Communities with slightly higher media family incomes, but still below the state average, received fiscal disparity grants of $1,250 per pupil.

“Fiscal capacity disparity aid” was eliminated by the Legislature in 2011, but to soften the blow of having property-poor districts lose the aid, the Legislature created another funding component, known as “stabilization grants,” to keep the overall per-pupil funding at the same level in 2012 as it had been in 2011. Those grants totaled $160 million.

The program remained intact for four years.

In 2015, the Legislature ended stabilization grants, but rather than do so in one massive cut, a program was enacted to reduce them by 4 percent a year over the next 25 years.

Now, three years into that gradual reduction program, the effects are being felt.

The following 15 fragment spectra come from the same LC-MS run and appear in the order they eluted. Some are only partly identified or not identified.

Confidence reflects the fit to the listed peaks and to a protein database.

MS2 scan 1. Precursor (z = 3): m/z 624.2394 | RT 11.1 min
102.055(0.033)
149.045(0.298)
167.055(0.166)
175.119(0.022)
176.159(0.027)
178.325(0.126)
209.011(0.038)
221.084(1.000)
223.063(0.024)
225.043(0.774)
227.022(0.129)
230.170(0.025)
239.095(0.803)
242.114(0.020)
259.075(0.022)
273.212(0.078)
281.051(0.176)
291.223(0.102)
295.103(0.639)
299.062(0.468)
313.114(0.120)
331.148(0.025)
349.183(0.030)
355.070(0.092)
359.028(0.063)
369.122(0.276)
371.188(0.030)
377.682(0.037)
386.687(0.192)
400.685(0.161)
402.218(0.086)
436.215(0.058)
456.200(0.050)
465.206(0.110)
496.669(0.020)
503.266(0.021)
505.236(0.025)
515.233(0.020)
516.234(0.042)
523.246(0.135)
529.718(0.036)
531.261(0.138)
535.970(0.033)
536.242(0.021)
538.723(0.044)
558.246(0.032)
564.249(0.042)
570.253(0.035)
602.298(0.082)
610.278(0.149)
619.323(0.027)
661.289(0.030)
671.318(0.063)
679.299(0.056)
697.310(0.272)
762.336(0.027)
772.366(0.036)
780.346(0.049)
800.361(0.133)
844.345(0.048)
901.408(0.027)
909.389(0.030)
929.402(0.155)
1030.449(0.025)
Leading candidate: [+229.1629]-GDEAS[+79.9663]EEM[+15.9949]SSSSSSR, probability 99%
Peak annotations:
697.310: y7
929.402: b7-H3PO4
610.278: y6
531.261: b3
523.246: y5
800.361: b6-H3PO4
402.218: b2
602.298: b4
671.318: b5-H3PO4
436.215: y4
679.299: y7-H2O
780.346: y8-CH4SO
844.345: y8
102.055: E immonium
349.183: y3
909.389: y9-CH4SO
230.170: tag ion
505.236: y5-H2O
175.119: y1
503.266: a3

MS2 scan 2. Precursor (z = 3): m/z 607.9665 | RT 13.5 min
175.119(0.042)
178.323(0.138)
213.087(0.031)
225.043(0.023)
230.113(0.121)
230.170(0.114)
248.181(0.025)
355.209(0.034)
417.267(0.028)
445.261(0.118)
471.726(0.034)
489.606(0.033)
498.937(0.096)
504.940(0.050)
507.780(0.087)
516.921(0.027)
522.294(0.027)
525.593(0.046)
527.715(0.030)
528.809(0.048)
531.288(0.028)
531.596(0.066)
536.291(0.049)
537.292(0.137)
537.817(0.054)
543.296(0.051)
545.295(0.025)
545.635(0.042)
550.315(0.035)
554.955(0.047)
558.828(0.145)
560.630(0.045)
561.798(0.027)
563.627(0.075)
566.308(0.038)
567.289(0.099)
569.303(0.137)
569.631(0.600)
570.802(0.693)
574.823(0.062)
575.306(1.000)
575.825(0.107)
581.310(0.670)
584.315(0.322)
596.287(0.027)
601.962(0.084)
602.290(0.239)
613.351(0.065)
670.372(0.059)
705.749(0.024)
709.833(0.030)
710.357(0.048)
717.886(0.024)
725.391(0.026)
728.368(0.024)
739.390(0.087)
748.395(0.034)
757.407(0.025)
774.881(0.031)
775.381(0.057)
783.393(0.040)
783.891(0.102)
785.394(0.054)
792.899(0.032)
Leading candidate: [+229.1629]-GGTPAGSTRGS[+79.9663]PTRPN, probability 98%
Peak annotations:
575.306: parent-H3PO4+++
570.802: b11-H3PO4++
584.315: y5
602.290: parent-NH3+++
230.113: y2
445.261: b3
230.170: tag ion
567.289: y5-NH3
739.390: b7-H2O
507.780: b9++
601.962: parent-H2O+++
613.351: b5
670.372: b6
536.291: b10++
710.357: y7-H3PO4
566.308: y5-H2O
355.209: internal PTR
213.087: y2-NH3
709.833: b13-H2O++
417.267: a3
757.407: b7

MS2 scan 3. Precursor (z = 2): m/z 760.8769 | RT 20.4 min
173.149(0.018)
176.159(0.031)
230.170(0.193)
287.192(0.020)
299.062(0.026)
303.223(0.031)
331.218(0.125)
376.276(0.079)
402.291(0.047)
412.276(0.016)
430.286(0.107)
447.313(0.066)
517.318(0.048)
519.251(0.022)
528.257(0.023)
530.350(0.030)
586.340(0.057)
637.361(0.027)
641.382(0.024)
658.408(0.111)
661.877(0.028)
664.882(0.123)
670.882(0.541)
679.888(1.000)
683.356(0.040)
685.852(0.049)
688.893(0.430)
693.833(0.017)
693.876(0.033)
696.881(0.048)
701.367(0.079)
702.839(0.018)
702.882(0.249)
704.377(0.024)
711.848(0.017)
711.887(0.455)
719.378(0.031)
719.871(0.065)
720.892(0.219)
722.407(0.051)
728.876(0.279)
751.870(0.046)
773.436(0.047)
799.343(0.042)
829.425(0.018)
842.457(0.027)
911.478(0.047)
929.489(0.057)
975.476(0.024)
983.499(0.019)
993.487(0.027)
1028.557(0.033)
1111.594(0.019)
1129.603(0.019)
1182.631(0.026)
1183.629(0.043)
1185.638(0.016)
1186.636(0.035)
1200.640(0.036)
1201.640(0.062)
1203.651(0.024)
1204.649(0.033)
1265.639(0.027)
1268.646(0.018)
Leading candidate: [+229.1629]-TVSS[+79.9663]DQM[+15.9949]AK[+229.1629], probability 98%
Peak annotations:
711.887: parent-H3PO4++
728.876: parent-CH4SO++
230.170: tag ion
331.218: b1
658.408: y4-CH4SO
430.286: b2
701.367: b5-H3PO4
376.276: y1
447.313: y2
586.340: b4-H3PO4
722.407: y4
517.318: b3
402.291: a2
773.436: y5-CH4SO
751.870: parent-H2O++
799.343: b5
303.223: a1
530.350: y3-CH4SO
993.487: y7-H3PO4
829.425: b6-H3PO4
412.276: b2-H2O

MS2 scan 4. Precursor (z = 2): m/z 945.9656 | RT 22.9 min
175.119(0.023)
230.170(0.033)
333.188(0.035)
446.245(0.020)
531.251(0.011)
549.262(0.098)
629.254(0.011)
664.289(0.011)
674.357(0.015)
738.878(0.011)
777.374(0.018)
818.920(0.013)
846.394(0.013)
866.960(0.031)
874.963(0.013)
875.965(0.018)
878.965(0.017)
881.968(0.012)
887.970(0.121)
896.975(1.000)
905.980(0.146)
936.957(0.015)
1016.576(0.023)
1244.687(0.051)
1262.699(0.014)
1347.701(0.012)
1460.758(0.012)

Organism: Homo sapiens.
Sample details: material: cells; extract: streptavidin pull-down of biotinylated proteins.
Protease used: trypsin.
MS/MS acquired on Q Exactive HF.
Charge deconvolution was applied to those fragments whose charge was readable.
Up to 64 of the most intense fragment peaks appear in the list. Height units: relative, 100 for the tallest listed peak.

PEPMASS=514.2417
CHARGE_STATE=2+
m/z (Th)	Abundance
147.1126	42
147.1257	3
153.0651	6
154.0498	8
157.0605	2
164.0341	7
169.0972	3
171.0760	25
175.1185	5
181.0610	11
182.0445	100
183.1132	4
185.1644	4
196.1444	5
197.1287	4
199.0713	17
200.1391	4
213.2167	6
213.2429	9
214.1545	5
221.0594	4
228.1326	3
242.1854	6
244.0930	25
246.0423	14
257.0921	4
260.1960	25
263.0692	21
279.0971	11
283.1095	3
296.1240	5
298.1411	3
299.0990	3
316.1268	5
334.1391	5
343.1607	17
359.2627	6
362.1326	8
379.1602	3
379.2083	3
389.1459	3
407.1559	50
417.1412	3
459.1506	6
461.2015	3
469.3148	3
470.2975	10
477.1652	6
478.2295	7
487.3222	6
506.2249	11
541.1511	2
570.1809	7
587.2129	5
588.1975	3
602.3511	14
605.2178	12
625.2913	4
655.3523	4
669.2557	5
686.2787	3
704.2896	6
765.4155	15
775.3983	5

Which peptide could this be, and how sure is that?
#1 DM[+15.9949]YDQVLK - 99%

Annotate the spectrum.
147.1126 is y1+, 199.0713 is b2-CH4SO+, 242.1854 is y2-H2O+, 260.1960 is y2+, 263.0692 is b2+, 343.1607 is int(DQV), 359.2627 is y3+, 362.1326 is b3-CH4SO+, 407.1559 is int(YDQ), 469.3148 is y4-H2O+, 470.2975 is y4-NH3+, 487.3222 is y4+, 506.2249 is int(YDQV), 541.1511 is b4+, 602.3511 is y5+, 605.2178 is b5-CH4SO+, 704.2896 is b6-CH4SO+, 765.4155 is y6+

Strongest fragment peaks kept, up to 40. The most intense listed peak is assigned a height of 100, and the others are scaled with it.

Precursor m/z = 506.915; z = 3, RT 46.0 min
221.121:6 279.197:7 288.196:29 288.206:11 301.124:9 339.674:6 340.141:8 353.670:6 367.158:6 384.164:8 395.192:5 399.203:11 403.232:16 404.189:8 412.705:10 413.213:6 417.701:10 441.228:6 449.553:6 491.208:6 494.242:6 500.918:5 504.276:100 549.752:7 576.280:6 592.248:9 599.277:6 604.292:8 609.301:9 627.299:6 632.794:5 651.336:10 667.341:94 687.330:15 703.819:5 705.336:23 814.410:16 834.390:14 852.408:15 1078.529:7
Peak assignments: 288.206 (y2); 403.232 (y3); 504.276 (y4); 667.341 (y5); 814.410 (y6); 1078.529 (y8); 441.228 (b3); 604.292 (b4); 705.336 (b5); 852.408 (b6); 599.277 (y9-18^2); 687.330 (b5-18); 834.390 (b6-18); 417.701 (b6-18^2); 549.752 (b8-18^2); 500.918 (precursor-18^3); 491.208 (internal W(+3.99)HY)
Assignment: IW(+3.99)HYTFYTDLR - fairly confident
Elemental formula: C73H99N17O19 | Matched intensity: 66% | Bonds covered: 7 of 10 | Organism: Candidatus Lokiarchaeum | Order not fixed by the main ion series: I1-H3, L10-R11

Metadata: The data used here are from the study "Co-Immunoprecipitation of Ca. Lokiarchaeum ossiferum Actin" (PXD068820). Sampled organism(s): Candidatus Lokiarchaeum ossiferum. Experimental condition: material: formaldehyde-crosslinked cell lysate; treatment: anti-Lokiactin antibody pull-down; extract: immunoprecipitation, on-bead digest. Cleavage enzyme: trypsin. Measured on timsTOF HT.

Tobin, a former executive director at New Hampshire Legal Assistance, said the Legislature’s decision to cut stabilization aid was “the last straw.”

He wrote in an op-ed in the New Hampshire Bar News last spring that the problem “has now reached constitutional dimensions, so much so that a new funding lawsuit is urgently needed.” He said Monday that he has begun recruiting a legal team “in case we need one.”

But he said that until the Legislature has a chance to act next year, a lawsuit “has been back-burnered.”

“The preferable way to address this is through the Legislature and the governor,” Tobin said. “Even if we were to go back to court and win, it will still be up to the Legislature and the governor to solve it.”

Volinsky, who is now an executive councilor, said that his role as an elected official disqualifies him from participating in a lawsuit against the state. But he and Tobin are pushing for a political solution.

‘School Funding 101’ forums